Opportunity Knocks ““ Full Council 9 December 2010

A lot of things were discussed at full Council last Thursday and I could blog about many of them, but I thought I’d blog today on something that was just a bit different.

Petitions are often submitted to full Council, and the petitioner can request they are looked at by a relevant commitee ““ usually the petitions are to do with straight forward issues ““ parking problems, potential loss of services, or potentially controversial new services in particular areas ““ however we had one yesterday that was a suggestion, and specifically a suggestion to erect statues of two internationally-renowned heavy rock musicians somewhere in the City.

A suggestion has wafted around that this was a bit of a tongue-in-cheek petition, not really serious and a bit of a joke. Well, maybe it is, but I actually think it’s quite a good idea. The musicians in question ““ Slash, former lead guitarist with Guns’n’Roses and latterly of Slash’s Snakepit and Velvet Revolver, and Lemmy from Motorhead ““ both spent their early years in the City, and have large respective followings. Yes, another “Ëœfamous son’ of the Potteries, Robbie Williams, was not mentioned, and I have heard it said that this exclusion means it wasn’t a “Ëœserious suggestion’, but I don’t think we should discount it just because someone didn’t come with a fully costed, planned out idea ““ big oaks from little acorns grow!

We have a great many names who could feature in a Walk of Fame or a Park of Celebration, with names such as Gertie Gitana, Havergal Brian, Nick Hancock, Arnold Bennett alongside Lemmy and Slash, all celebrating the many creative individuals from Stoke-on-Trent who have gone on to feature in the popular culture of their time. It doesn’t have to be with formal statues, and would be an ideal use for one of the many smaller parks in the City.

No doubt some naysayer somewhere will doubt the pull of such a park ““ but in my defence, I hold up the famous Paris cemetery of Pere Lachaise, which is a tourist destination in its own right. Who would ever think a graveyard would attract hundreds of thousands of visitors, who wander between the graves of Jim Morrison, Noel Coward and George Bizet, amongst many many others? The cemetery was originally considered too far from the centre of Paris to be viable, but careful marketing began to attract people to the handful of “Ëœcelebrity’ graves; it now has over 330,000 “Ëœresidents’. Perhaps a bit morbid, but I think it illustates the influence of popular culture.

Of course, as a City we are not great at celebrating our own. Perhaps this should be a twin project, with a Park of Pottery also? So little celebrates the many great potters that gave us our name, and with the exception of the Potteries Museum, nowhere can you see the greats all together. Maybe we should just have a Park of the Potteries, celebrating all who have passed this way and gone on to make a great mark on the world? We could then include Reginald Mitchell, Oliver Lodge and others? A few statues of famous Potteries folk already exist around the City ““ Josiah Wedgwood outside Stoke Station, Sir Stanley Matthews in the City Centre and also outside the Britannia Stadium ““ and there is no reason why these can’t remain in their landmark positions, but a site that brought them altogether would really be something special and also probably a UK-first.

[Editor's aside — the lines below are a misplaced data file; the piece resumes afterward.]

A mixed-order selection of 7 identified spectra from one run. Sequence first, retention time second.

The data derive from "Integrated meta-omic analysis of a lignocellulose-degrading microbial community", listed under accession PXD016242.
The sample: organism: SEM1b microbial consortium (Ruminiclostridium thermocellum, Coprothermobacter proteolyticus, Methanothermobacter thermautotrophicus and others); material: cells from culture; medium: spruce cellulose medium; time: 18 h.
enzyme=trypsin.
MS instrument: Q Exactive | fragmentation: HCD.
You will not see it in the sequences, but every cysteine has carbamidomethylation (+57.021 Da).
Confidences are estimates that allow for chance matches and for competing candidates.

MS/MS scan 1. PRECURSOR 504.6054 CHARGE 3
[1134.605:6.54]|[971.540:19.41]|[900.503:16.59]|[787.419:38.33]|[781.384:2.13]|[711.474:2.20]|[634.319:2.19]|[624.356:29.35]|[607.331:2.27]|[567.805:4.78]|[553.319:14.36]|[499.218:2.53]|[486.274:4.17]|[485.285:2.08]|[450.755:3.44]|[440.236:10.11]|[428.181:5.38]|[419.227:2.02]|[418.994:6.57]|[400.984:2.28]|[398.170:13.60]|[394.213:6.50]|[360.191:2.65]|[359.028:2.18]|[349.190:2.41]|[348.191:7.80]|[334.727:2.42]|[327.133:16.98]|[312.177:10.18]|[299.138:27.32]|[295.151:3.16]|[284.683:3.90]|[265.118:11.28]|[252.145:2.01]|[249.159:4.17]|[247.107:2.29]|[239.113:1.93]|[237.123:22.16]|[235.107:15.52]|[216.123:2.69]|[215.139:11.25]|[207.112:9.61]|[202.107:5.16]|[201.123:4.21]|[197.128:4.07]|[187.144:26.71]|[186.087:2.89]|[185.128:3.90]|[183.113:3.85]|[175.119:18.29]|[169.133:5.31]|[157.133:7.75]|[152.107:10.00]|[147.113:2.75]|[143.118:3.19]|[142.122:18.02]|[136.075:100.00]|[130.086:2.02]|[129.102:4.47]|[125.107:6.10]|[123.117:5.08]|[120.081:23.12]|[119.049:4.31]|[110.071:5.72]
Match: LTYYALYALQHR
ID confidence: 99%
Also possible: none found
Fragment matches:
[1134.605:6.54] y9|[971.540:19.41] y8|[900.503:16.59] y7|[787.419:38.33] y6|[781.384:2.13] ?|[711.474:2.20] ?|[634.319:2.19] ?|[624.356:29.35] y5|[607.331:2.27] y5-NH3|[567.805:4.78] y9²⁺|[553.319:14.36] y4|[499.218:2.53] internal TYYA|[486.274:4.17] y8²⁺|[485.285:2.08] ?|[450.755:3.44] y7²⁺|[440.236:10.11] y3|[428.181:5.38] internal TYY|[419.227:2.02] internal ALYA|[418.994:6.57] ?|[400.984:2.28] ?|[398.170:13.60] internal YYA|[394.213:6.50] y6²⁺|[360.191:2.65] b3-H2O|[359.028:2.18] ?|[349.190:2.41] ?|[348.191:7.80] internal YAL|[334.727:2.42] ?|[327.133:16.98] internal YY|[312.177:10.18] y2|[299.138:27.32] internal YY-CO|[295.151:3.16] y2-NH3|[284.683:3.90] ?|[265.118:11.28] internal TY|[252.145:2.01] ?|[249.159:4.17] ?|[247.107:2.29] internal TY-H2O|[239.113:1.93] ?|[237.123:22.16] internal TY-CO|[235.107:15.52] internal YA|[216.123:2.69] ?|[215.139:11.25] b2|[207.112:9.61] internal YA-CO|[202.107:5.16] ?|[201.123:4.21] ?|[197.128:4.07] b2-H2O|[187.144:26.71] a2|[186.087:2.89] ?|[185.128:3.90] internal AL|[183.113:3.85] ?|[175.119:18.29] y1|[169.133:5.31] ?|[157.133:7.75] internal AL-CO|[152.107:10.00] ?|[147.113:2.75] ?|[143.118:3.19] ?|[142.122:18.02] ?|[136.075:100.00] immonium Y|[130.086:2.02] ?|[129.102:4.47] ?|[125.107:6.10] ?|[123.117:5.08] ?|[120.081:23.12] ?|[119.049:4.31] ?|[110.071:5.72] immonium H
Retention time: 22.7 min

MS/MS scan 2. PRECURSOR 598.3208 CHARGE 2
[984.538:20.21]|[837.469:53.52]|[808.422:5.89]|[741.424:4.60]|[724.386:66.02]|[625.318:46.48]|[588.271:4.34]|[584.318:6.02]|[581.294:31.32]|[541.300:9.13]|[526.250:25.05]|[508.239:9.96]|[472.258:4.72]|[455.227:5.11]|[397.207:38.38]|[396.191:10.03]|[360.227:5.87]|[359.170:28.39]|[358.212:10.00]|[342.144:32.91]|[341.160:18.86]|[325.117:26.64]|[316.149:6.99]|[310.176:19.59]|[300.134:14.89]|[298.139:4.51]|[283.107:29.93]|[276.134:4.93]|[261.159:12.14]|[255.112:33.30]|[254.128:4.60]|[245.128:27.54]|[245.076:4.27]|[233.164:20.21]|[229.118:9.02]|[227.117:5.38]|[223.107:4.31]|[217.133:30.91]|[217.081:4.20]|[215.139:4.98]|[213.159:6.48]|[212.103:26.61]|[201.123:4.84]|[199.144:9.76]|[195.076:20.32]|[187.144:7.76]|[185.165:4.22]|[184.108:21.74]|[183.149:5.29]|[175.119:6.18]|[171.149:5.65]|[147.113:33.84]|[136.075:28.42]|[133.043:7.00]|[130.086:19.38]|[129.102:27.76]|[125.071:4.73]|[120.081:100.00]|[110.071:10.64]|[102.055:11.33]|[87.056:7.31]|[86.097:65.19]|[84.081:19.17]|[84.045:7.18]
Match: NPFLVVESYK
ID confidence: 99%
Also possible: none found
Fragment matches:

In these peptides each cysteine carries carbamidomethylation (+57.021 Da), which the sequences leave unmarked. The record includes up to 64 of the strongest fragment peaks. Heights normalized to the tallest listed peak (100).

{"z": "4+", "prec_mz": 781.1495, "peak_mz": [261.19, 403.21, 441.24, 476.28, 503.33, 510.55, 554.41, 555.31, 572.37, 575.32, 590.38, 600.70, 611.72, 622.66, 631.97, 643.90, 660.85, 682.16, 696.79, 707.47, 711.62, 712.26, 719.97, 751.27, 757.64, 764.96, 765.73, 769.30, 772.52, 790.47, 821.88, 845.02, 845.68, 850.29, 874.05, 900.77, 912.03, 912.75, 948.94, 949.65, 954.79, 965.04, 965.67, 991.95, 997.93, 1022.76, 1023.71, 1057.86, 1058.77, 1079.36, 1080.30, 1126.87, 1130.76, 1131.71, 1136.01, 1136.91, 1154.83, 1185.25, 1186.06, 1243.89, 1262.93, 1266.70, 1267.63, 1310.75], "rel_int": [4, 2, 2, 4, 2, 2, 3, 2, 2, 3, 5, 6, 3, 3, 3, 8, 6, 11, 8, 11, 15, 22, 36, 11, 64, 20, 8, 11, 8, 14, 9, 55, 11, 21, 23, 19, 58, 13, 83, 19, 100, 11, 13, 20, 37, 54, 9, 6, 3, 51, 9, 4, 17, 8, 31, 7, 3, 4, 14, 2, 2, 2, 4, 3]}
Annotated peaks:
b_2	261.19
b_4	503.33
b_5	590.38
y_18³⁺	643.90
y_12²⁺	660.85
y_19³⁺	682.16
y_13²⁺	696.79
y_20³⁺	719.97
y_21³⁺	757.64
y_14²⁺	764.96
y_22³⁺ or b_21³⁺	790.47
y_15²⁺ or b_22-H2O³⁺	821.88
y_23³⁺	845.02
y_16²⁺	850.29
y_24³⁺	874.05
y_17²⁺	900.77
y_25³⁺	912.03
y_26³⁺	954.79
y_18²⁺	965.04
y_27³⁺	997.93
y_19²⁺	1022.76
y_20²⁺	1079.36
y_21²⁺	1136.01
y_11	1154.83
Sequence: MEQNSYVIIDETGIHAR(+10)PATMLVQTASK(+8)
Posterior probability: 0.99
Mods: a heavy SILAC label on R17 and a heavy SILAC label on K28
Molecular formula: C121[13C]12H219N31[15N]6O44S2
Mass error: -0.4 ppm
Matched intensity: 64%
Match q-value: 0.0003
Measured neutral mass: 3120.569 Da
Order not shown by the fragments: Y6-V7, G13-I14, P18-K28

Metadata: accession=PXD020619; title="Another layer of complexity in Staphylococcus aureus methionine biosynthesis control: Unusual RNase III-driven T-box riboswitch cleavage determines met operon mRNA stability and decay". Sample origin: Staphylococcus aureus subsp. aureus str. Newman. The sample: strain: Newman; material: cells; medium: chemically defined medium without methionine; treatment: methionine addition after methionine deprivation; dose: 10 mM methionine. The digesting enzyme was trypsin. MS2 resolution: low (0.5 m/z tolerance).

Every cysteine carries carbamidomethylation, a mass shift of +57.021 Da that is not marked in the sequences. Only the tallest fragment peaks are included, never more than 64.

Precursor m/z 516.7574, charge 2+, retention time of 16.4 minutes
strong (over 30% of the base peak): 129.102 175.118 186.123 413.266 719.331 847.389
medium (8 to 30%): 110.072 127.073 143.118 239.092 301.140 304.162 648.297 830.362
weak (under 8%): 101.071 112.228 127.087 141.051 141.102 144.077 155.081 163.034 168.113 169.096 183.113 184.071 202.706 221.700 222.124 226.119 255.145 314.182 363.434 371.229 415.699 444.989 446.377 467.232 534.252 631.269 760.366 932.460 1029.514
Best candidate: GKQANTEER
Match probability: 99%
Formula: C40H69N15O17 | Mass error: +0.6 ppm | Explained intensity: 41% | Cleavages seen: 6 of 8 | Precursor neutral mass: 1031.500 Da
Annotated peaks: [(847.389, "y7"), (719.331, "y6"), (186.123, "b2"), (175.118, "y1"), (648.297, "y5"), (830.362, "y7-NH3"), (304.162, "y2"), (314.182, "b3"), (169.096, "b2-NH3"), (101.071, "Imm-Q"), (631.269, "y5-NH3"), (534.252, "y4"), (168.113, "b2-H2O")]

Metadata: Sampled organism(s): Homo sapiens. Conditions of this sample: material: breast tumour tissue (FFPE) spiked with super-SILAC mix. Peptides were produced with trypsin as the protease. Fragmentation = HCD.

But then, perhaps our lack of properly celebrating the people who have made Stoke-on-Trent the place it is, is the problem? We are so unassuming that we think “Ëœour’ heroes don’t really figure on the national stage ““ and our history is “Ëœnothing special’, despite people like Matthew Rice of Emma Bridgewater highlighting that despite the industries that made places like Hull and Northampton, nowhere else is known by its main trade as we are ““ the Potteries.

We need to learn to love our City again ““ don’t get me wrong, I’m not pretending everything in the garden is rosy, but we have a lot of great things going for us and we need to see them as the opportunity they are, as other cities have done (look at Liverpool and the Albert Docks for a similar rags to riches story). We are blessed with fantastic parks all across the City, and now a suggestion that we celebrate two sons of Stoke who have made it (albeit that Slash and Lemmy may have only spent less than 20 years between them here, in their formative year). Let’s put the two together, take the opportunity, who knows where it might lead?

Stoke-on-Trent Central MP Tristram Hunt Gives Maiden Commons Speech.

Stoke-on-Trent Central Member of Parliament Tristram Hunt gave his maiden Commons speech yesterday [Monday].

Tristram succeeded veteran MP Mark Fisher in the Labour Party stronghold of Stoke Central following a controversial selection procedure prior to the 2010 General Election.

However, he has put all that behind him and is tipped as one of the Labour Party’s rising stars.

His speech, in full, was as follows:

Great privilege to be called in this debate to make my Maiden Speech. I would like to congratulate other honourable members who have made such a fine array of speeches this afternoon ““ on a subject of great importance to our constituents who have sent us here to hold this government to account.

Let me begin by paying tribute to my esteemed predecessor, Mark Fisher, who sat in this House for 27 years and conscientiously, effectively and passionately represented the interests of Stoke-on-Trent Central. Mark’s connection to the Potteries began, improbably enough, when he was writing film scripts in the Staffordshire Moorlands ““ an ambitious venture in Los Angeles at the best of times, but even more so in North Staffordshire. He became a Labour councillor, stood for the Moorlands, and then was selected to succeed Bob Cant in Stoke-on-Trent Central. All the while as an Old Etonian son of a Tory MP ““ they are, as I have discovered, enormously forgiving in the Potteries.